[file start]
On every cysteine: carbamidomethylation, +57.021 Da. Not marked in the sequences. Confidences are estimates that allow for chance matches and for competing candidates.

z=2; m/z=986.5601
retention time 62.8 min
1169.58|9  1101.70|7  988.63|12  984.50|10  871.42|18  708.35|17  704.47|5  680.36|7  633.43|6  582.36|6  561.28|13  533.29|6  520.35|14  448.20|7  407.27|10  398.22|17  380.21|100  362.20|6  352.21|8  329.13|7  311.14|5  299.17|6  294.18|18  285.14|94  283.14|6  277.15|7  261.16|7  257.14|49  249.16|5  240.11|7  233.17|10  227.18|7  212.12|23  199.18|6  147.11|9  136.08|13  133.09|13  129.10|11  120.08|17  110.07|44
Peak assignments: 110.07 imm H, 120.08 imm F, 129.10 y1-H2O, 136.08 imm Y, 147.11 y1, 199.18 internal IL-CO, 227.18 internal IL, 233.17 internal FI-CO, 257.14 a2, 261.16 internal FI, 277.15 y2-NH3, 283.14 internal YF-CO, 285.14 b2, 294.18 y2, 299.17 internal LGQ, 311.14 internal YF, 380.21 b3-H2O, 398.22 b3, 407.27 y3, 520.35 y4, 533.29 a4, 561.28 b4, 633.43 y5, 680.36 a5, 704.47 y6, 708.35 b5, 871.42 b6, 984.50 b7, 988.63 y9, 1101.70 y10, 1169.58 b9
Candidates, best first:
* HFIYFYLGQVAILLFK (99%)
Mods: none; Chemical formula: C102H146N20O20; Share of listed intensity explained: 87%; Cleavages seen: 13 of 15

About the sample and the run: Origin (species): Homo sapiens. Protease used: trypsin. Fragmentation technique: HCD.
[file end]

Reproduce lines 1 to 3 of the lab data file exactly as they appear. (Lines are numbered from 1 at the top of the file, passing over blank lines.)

On every cysteine: carbamidomethylation, +57.021 Da. Not marked in the sequences. Confidences are estimates that allow for chance matches and for competing candidates.

z=2; m/z=986.5601
retention time 62.8 min